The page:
Ancestral Pueblo: Greater Upper Rio Grande ValleyNorthern Rio GrandeRio Grande HispanicHispanic Utility WareCasitas Red-on-brown

Type Name: Casitas Red-on-brown

Period: 1762 A.D. - 1900 A.D.
Culture: Ancestral Pueblo: Greater Upper Rio Grande Valley
Branch: Northern Rio Grande
Tradition: Rio Grande Hispanic
Ware: Hispanic Utility Ware


First posted by C. Dean Wilson 2014

Casitas Red-on-brown was described by Hurt and Dick (1946) and later assigned this name by Dick (1968). This type is characterized by a range of partially slipped plain ware thought to reflect Pueblo-likepottery forms produced at Hispanic villages across wide areas of the Rio Grande Valley from the late Colonial through the Territorial periods (Carrillo 1997; Dick 1968 Levine 1990; 2001). Forms described here as Casitas Red-on-brown seem to be similar to pottery labeled by Harlow (1970) as Tortugas Red-on-orange which was alluded to as a type associated with poorly known pottery produced along the lower Rio Grande during the historic period. This type is postulated by Dick (1968) to have been produced from A.D. 1672 to 1890, while a later starting date sometime during the seventeenth century have been postulated by others.

Paste is pink, light brown, to light reddish brown to reddish yellow. Red slip on Casitas Red-on-brown generally does not continue over the exterior jar lip into the interior, and bowls have no exterior decoration except for the remnants of a red band just under the rim. The red slip on Casitas red tends to be more smeared and less evenly applied than noted on San Juan red-on-tan and may have been applied with a rag. Such conventions may also be reflected by areal variation of temper and degree of polish. Another characteristic of this type are the occasional presence of very crude designs applied in this the red slip including scrolls, circles, and wide lines. Designs are often weak and smeared and appear to have been applied with a cloth rather than a brush. Splattering of slip across the surface is common enough to suggest it was sometimes an intentional effect.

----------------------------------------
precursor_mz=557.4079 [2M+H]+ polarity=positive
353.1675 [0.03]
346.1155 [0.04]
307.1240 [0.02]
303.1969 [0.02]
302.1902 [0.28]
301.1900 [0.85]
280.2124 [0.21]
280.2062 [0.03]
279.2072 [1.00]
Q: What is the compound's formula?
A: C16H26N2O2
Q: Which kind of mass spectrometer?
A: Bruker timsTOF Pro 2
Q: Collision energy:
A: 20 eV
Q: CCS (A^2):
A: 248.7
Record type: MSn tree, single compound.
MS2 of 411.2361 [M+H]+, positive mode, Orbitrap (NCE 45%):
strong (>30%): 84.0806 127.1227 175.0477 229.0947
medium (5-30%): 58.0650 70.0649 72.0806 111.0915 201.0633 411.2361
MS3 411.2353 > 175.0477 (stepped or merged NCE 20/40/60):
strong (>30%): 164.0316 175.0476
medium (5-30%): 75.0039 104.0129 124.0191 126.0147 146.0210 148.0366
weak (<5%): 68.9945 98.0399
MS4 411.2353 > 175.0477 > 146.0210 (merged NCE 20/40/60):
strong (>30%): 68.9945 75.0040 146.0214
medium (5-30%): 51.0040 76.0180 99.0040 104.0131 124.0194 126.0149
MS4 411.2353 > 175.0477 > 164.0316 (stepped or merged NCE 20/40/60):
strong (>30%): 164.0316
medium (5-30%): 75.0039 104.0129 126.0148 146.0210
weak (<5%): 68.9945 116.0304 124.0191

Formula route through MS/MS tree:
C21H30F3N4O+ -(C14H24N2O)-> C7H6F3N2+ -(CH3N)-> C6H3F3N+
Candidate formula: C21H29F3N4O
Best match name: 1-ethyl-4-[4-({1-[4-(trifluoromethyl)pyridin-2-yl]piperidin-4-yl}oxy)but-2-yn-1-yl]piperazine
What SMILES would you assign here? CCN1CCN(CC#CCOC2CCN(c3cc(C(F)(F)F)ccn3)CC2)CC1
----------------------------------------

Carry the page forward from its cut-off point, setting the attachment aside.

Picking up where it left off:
References:
Carrillo, Charles M.
1997 Hispanic New Mexican Pottery: Evidence of Craft Specialization 1790-1890, LPBD Press, Albuquerque.

Dick, Herbert
1968 Six Historic Pottery Types from Spanish Sites in new Mexico. In Collected Papers in Honor of Lyndon L. Hargrave, edited by A.H. Schroeder, pp. 77-94. Papers of the Archaeological Society of New Mexico No.1, Museum of New Mexico Press, Santa Fe.

Harlow, Francis H.
1970 Historic Pueblo Indian Pottery: Painted Jars and Bowls of the Period 1600-1900. Museum of New Mexico Press, Santa Fe.

Levine, Daisy

1990 Tewa or Hispanic Manufacture? Pottery from 1th and 19th Century Spanish Sites Near Abiquiu. In Clues to the Past: Papers in Honor of William M. Sundt, edited by M.S. Durah and D.T. Kirkpatrick. Papers of the Archaeological Society of New Mexico No. 16, Albuquerque.

2004 Native Ceramic Analysis and Interpretations. In Adaptations on the Anasazi and Spanish Frontiers; Excavation at Five sites near Abiquiu, Rio Arriba County, New Mexico, by James L. Moore, Jeffrey Boyer, and Daisy Levine. pp 147-168. Office of Archaeological Studies Arcaheology Notes 187, Museum of New Mexico, Santa Fe.

Hurt, Wesley R., and Herbert Dick
1946 Spanish-American Pottery from New Mexico. El Palacio 53(1).




Related Photos

Casitas Red-on-brown

Casitas Red-on-brown bowl sherd

Casitas Red-on-brown bowl sherd

Casitas Red-on-brown bowl sherd